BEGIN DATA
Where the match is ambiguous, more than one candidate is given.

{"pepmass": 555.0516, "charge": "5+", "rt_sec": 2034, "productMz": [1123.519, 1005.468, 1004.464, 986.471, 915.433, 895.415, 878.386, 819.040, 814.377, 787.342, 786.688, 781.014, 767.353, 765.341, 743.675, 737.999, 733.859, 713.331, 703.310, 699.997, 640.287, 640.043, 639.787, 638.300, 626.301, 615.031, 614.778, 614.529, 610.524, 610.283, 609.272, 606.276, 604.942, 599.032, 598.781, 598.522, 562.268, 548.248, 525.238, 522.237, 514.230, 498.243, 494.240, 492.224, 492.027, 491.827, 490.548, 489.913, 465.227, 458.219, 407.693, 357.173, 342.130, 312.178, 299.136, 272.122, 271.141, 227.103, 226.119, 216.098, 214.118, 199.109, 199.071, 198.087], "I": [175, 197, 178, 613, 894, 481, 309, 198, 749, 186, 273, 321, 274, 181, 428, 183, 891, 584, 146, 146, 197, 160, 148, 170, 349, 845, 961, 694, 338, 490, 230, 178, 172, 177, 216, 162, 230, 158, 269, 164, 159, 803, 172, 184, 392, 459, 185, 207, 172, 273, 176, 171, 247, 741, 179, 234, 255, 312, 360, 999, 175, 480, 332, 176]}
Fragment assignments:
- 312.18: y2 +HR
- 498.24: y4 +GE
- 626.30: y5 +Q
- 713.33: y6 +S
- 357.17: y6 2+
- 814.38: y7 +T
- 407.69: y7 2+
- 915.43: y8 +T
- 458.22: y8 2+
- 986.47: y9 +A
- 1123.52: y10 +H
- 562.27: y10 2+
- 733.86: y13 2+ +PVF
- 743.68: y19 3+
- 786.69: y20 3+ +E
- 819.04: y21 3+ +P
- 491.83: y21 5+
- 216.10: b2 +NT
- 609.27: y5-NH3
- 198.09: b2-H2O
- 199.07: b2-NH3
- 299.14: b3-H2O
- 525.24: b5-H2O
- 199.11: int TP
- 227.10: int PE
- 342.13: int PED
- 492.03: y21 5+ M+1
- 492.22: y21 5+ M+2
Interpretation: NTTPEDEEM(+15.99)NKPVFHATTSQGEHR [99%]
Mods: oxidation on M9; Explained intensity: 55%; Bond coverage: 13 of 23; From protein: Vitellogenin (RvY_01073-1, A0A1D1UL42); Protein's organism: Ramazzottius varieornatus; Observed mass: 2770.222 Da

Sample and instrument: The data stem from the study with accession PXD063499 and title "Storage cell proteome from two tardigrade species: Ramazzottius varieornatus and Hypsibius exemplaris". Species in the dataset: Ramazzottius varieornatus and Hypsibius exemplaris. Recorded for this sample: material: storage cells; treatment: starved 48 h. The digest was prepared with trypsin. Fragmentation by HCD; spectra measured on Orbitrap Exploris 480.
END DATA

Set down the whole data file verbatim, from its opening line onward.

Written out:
Where the match is ambiguous, more than one candidate is given.

{"pepmass": 555.0516, "charge": "5+", "rt_sec": 2034, "productMz": [1123.519, 1005.468, 1004.464, 986.471, 915.433, 895.415, 878.386, 819.040, 814.377, 787.342, 786.688, 781.014, 767.353, 765.341, 743.675, 737.999, 733.859, 713.331, 703.310, 699.997, 640.287, 640.043, 639.787, 638.300, 626.301, 615.031, 614.778, 614.529, 610.524, 610.283, 609.272, 606.276, 604.942, 599.032, 598.781, 598.522, 562.268, 548.248, 525.238, 522.237, 514.230, 498.243, 494.240, 492.224, 492.027, 491.827, 490.548, 489.913, 465.227, 458.219, 407.693, 357.173, 342.130, 312.178, 299.136, 272.122, 271.141, 227.103, 226.119, 216.098, 214.118, 199.109, 199.071, 198.087], "I": [175, 197, 178, 613, 894, 481, 309, 198, 749, 186, 273, 321, 274, 181, 428, 183, 891, 584, 146, 146, 197, 160, 148, 170, 349, 845, 961, 694, 338, 490, 230, 178, 172, 177, 216, 162, 230, 158, 269, 164, 159, 803, 172, 184, 392, 459, 185, 207, 172, 273, 176, 171, 247, 741, 179, 234, 255, 312, 360, 999, 175, 480, 332, 176]}
Fragment assignments:
- 312.18: y2 +HR
- 498.24: y4 +GE
- 626.30: y5 +Q
- 713.33: y6 +S
- 357.17: y6 2+
- 814.38: y7 +T
- 407.69: y7 2+
- 915.43: y8 +T
- 458.22: y8 2+
- 986.47: y9 +A
- 1123.52: y10 +H
- 562.27: y10 2+
- 733.86: y13 2+ +PVF
- 743.68: y19 3+
- 786.69: y20 3+ +E
- 819.04: y21 3+ +P
- 491.83: y21 5+
- 216.10: b2 +NT
- 609.27: y5-NH3
- 198.09: b2-H2O
- 199.07: b2-NH3
- 299.14: b3-H2O
- 525.24: b5-H2O
- 199.11: int TP
- 227.10: int PE
- 342.13: int PED
- 492.03: y21 5+ M+1
- 492.22: y21 5+ M+2
Interpretation: NTTPEDEEM(+15.99)NKPVFHATTSQGEHR [99%]
Mods: oxidation on M9; Explained intensity: 55%; Bond coverage: 13 of 23; From protein: Vitellogenin (RvY_01073-1, A0A1D1UL42); Protein's organism: Ramazzottius varieornatus; Observed mass: 2770.222 Da

Sample and instrument: The data stem from the study with accession PXD063499 and title "Storage cell proteome from two tardigrade species: Ramazzottius varieornatus and Hypsibius exemplaris". Species in the dataset: Ramazzottius varieornatus and Hypsibius exemplaris. Recorded for this sample: material: storage cells; treatment: starved 48 h. The digest was prepared with trypsin. Fragmentation by HCD; spectra measured on Orbitrap Exploris 480.